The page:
Which is more difficult hiking or trekking? ›


It takes physical preparedness and training to trek for days without stopping. It's an activity that takes a lot of time, goes through different terrains, and requires mental and physical preparedness. On the other hand, hiking is a leisure activity. It can be done by many even if they haven't hiked before.

Is hiking better than walking? ›

In general, hiking burns more calories than walking because it utilizes steeper paths. Yet, per half an hour, hiking burns fewer calories than running. This form of outdoor exercise offers several benefits, including improvements in weight loss, mental health, and lower body strength.

What distance is considered a hike? ›

Also, the criteria I discussed in the section above – being on a natural surface, gaining elevation, and going for more at least 3 miles – are things that can be achieved by someone who simply went for a walk too.

Do trekking poles damage trails? ›

Extensive use of trekking poles on popular trails can tear up soft soil, damage trailside vegetation, and scar rocks. The good news is, you can reduce those damaging effects by following a few best practices. Be mindful of the potential environmental and visual impacts where you plant your poles.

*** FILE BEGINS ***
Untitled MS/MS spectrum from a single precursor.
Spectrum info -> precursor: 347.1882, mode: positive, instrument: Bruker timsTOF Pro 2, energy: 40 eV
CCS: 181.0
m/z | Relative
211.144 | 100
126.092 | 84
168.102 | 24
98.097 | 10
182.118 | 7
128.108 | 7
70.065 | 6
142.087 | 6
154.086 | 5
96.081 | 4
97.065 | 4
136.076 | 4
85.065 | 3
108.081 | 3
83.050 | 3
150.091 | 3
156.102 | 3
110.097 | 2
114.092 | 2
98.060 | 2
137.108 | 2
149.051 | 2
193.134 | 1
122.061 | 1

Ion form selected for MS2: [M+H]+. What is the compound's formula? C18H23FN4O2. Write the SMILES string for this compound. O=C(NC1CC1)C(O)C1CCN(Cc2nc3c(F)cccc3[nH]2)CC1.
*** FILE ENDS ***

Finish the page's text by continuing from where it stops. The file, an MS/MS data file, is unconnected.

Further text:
How do I stop my knees hurting when hiking? ›

How to avoid knee pain on the trail
  1. Use trekking poles.
  2. Try a knee brace or kinesio tape.
  3. Drink plenty of water.
  4. Avoid locking your knees when hiking downhill — keep them slightly flexed, and go slow.

How much weight do hiking poles take off knees? ›

Many articles quote a 1999 study that says using trekking poles takes up to 25% of the strain off of your knees.

How much do trekking poles weigh? ›

Most carbon fiber trekking poles weigh 12-18 ounces (340-510 grams) per pair. To compare, aluminum trekking poles typically weigh 18-22 ounces (510-625 grams) per pair. Carbon fiber is lighter because it is less dense than aluminum.

What is the difference between walking poles and trekking poles? ›

4 Nordic walking poles are more sporty and work better on smoother terrain, including hills and most coastal paths. Trekking poles are better for rocky, uneven and mountainous terrain.